Take a look at your beauty cabinet and you’ll find palm oil to be a recurring ingredient. Not only is it in your makeup but is also in some food, soaps, and even used as fuel for cars. One of the biggest industries in the world, the palm oil trade is estimated to be worth a hefty £70bn by 2020. Improving local economies in countries such as Indonesia and Malaysia, the mass production is well known for its environmental and community destruction.
Not only the least expensive vegetable oil, it has amazing cooking properties, is smooth and creamy in texture without any weird smells and it’s a natural preservative which extends the shelf of food, which is why food companies love it and why it pops up in almost anything and everything. But it’s not all good. The huge demand for palm oil has caused major deforestation, destroying forests which once house protected species to make way for plantations. Think of the baby orangutans! Not only does it destroy habitats, but local communities are rarely told that a massive factory will be built right on their door step. Even more shocking, some people have been forcibly displaced from their homes. You might be thinking ‘ok, but all these plantations mean more jobs, right?’ Correct. But staff are treated poorly with violations to their right to fair payment, poor working conditions and other malpractices. And with India, China, Indonesia and Europe being its main consumers, it’s definitely something that won’t be going any time soon.
Before you chuck out everything you own laced with palm oil and turn up to your local Sainsbury’s with a picket sign, boycotting would only encourage companies to use alternative vegetable oils that would eventually have the same negative impact. Approximately 4.5 million farmers depend on the palm oil industry, reducing poverty in producing countries.
Furthermore, its counterpart’s sunflower, soybean and rapeseed oils require even more land for their production since the plants are slower at making oil.
But sustainable palm does exist thanks to the Roundtable on Sustainable Palm Oil (RSPO). If you see a RSPO certificate on your holy grail beauty product it means that the palm oil used meets the sustainability guidelines in production. A criteria was set up in 2008 based on environmental and social guidelines which companies must follow to produce Certified Sustainable Palm Oil (CSPO). Some of this criteria includes reduced use of pesticides, fair treatment of workers, consulting local communities beforehand and safeguarding primary forests. The RSPO provide more detail on their website.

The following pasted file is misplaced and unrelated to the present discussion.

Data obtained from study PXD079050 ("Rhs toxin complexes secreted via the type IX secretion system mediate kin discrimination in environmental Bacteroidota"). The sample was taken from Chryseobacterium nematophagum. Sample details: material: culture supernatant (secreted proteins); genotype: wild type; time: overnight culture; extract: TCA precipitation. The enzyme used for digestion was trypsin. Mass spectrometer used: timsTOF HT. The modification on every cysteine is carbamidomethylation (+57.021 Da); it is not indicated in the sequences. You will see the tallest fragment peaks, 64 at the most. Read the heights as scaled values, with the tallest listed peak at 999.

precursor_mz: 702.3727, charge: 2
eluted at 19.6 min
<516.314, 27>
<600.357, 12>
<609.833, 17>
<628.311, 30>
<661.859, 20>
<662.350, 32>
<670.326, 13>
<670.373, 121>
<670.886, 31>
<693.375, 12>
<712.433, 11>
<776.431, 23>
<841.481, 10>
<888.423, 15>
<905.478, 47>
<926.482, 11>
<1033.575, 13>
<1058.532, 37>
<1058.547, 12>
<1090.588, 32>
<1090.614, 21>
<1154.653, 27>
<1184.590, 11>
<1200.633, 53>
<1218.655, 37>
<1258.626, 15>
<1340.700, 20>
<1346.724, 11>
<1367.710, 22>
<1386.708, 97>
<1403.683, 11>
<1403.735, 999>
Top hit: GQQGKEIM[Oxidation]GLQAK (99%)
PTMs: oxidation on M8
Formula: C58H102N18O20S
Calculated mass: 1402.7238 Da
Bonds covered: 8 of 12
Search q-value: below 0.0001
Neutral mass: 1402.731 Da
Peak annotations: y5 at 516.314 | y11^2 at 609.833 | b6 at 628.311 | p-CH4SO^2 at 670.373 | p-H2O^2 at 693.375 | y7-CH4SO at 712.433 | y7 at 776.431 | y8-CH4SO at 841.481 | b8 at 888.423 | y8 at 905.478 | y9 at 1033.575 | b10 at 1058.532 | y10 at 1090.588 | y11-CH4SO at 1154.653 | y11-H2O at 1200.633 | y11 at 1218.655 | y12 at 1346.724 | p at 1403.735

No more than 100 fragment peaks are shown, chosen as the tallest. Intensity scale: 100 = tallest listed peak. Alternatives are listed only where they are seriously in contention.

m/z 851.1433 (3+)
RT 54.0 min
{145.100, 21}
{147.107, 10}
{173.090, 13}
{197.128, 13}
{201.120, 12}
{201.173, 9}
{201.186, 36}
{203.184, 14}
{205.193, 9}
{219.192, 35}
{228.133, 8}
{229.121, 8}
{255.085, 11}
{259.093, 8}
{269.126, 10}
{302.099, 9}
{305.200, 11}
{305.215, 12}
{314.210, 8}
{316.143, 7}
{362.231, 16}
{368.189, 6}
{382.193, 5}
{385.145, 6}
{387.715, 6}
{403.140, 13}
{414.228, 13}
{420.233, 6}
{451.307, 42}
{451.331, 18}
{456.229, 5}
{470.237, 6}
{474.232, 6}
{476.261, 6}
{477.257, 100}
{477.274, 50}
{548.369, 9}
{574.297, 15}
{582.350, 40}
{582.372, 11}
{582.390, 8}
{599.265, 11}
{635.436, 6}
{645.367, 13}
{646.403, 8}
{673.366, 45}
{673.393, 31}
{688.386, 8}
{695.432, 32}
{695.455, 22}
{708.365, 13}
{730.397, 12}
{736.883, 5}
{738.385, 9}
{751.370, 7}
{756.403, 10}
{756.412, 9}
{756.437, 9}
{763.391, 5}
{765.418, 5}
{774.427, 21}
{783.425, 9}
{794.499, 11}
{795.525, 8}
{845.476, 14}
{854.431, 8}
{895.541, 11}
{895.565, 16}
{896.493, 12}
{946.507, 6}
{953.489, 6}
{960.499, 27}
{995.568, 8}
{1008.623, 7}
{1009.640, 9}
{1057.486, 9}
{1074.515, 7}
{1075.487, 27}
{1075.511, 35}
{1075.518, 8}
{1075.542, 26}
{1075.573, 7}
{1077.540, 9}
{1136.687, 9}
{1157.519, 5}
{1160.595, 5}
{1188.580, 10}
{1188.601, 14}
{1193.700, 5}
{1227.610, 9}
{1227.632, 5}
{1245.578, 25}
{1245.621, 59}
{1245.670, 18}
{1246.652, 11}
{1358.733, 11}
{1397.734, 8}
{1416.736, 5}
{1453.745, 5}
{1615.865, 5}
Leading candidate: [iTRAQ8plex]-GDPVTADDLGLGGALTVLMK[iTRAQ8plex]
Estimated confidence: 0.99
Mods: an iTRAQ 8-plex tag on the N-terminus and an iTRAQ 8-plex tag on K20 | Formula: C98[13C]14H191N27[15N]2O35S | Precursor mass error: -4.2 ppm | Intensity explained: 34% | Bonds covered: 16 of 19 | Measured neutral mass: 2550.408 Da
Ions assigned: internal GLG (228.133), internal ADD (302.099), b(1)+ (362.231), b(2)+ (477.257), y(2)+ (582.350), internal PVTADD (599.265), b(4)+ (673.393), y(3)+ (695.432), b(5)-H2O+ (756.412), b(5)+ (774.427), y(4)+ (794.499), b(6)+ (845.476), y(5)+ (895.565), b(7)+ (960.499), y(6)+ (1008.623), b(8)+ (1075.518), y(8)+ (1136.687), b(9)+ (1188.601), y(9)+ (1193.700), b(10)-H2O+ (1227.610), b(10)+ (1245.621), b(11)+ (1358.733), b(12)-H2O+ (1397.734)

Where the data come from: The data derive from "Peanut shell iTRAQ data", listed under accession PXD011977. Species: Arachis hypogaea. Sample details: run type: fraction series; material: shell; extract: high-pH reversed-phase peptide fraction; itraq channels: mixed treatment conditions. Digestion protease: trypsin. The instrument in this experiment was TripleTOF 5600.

Last month seven African countries pledged to implement sustainable palm oil production at the UN climate conference COP22 in Marrakech, saying that whilse they are open for business they must comply with the principles of sustainability, transparency and the protection of human rights. An example was given of Olam's palm oil operations in Gabon which asked for local permission before hand and when offering them employment, 95% of people said yes.
At the conference, Tom Lomax, a lawyer and human rights coordinator at NGO Forest Peoples Programme said: “We need a palm oil industry that is based on a mixed economy that will satisfy food needs, their cultural needs and their income needs. Yes it will take investment, but not the extractive kind that treat local land as freely available and local people as cheap labour.”
As much as 54m acres of land in west and central Africa could potentially be used for palm oil production over the next 5 years. Here’s hoping they become the frontrunners for sustainability and inspire other companies to follow.
Feeling a little paranoid? The WWF provides an informative list of every day products that might contain palm oil, such as pizza dough, chocolate, lipstick and instant noodles.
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This article originally appeared on The Debrief.